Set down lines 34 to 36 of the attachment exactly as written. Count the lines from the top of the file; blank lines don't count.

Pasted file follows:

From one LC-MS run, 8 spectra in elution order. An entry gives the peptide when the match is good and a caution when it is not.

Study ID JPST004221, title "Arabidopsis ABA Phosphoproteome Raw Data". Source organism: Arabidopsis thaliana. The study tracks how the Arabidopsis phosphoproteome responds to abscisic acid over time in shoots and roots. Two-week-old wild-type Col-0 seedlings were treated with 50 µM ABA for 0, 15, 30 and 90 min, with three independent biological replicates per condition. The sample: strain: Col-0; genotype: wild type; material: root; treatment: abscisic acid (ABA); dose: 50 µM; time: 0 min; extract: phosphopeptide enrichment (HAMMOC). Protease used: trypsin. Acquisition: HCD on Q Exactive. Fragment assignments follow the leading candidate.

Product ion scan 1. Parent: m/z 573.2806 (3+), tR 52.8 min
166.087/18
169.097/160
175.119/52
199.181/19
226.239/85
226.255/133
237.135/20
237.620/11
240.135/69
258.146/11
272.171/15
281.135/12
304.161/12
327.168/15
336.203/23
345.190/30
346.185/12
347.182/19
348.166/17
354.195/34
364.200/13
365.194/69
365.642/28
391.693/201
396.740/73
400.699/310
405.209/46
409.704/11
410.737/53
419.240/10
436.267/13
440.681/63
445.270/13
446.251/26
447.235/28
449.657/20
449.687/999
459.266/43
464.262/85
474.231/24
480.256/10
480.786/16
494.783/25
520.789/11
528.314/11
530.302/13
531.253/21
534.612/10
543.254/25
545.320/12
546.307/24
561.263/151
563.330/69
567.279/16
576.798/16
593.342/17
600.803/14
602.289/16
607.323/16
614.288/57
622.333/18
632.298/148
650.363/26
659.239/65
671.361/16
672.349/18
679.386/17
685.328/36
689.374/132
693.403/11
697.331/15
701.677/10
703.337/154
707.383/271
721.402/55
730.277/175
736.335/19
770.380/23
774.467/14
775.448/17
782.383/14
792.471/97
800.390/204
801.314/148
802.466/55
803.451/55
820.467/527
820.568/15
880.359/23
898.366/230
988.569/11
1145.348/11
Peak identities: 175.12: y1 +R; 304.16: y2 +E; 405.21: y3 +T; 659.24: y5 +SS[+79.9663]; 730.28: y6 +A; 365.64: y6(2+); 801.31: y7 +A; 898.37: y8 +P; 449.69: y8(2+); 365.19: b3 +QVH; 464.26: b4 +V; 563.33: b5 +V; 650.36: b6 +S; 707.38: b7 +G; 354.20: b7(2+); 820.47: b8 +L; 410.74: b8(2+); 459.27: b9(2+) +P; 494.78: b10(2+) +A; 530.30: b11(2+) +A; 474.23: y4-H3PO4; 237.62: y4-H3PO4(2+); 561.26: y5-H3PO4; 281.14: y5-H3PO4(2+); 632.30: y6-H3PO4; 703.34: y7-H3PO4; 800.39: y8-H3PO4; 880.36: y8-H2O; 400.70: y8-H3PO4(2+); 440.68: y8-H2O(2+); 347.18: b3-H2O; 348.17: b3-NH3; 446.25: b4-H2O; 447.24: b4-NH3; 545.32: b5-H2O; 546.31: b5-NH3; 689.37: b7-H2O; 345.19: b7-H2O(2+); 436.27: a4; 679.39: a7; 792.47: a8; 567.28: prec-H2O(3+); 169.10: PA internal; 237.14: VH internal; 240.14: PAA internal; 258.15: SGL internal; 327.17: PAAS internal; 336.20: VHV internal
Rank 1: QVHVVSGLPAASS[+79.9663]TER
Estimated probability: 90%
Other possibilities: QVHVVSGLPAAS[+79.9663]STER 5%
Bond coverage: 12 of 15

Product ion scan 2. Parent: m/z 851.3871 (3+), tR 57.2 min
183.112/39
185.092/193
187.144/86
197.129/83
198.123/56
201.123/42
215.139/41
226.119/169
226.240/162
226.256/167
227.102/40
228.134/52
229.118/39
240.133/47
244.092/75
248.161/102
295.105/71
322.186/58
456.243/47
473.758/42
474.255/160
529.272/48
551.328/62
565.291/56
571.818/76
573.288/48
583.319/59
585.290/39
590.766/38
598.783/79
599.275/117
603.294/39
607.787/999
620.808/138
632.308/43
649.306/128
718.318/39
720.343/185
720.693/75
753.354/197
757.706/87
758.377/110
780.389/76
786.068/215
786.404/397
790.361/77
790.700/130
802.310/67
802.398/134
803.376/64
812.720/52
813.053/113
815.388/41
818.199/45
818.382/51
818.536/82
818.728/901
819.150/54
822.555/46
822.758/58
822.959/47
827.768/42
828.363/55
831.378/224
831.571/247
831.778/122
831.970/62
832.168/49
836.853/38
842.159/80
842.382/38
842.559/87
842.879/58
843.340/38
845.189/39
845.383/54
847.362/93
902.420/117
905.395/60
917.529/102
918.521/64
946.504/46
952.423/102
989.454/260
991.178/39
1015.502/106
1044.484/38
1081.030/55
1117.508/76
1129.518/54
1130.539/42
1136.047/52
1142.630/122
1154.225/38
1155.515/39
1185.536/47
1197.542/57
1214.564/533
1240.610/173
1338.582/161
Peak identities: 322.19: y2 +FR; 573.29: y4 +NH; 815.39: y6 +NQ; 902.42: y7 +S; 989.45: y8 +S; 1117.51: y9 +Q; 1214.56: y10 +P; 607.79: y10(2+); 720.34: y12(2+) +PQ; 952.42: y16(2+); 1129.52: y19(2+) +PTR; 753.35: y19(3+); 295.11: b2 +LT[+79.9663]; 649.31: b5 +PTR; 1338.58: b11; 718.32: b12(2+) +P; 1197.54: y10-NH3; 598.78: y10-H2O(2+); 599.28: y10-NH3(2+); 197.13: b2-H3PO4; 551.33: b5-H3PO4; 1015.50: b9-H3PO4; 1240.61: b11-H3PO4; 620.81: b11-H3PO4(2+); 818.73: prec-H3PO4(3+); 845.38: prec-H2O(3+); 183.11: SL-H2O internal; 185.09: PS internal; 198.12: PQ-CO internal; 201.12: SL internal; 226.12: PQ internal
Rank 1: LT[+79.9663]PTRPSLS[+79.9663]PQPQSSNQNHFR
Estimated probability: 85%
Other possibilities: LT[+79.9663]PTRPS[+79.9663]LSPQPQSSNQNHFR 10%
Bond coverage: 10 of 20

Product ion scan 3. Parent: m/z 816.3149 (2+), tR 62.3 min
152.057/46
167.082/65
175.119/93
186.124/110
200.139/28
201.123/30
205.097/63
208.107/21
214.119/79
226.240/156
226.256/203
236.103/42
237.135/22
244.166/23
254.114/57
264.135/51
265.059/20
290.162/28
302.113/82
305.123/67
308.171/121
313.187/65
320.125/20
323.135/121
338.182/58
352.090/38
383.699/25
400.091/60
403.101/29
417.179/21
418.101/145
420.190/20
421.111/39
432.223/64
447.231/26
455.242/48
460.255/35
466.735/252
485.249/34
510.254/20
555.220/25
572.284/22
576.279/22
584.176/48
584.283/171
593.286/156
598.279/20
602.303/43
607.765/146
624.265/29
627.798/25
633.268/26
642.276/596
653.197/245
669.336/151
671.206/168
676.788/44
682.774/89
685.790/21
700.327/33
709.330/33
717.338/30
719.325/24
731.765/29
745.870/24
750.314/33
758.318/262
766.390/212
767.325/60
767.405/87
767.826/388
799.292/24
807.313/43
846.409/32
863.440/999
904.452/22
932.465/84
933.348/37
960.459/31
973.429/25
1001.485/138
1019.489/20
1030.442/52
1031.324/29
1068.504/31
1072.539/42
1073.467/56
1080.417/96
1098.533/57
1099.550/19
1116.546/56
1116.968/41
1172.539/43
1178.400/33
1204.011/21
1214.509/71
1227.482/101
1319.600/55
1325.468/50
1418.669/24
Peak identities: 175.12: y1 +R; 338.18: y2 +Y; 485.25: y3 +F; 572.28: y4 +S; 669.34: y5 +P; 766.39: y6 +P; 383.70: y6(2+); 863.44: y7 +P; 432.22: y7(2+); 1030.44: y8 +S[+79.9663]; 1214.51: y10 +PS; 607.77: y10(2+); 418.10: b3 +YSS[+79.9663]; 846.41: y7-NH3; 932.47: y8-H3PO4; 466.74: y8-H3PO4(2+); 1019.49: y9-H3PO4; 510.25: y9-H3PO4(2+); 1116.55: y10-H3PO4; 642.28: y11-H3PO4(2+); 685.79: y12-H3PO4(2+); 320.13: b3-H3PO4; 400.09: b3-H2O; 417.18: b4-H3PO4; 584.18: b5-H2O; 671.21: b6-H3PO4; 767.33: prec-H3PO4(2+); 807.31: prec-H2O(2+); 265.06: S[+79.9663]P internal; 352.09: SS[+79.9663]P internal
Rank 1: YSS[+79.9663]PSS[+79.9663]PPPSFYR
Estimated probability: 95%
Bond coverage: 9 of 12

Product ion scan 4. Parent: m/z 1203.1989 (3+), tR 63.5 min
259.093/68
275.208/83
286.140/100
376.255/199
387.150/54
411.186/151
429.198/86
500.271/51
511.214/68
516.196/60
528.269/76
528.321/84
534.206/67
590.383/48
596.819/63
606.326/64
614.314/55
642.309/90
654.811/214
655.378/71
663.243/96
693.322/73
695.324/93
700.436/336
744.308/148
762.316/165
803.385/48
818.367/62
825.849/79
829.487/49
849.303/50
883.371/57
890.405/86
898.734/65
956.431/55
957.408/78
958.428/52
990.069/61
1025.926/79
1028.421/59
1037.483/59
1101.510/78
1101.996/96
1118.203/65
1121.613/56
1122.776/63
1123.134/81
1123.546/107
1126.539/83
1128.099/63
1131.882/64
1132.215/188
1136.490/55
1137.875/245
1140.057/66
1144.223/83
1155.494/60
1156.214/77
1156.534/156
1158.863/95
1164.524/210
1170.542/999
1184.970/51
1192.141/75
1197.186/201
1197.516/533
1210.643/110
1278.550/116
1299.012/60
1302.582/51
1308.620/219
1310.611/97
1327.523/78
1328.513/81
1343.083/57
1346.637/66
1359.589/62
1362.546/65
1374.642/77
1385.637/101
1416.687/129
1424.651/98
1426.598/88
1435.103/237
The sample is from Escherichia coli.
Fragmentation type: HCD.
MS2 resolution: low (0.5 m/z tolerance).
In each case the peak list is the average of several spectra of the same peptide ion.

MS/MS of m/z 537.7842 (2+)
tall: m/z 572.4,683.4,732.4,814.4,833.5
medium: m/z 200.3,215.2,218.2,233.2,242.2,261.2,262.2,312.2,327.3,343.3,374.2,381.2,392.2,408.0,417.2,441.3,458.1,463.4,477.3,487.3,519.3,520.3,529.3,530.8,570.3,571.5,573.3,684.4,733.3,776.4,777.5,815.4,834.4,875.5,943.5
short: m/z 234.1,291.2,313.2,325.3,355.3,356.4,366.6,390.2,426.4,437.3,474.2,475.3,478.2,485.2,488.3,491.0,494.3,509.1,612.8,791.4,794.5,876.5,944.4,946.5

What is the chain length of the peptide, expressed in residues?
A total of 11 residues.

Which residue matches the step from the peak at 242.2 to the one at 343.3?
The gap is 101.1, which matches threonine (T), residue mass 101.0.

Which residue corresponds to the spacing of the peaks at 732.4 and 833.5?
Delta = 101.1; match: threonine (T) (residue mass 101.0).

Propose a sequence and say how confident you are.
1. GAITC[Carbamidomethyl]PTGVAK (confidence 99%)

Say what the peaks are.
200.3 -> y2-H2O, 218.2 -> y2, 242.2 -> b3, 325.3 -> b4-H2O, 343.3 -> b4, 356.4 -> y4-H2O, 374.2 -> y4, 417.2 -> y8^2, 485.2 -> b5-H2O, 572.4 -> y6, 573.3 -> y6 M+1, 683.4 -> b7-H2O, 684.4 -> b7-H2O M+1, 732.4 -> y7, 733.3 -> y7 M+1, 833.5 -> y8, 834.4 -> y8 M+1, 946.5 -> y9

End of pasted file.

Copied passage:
436.267/13
440.681/63
445.270/13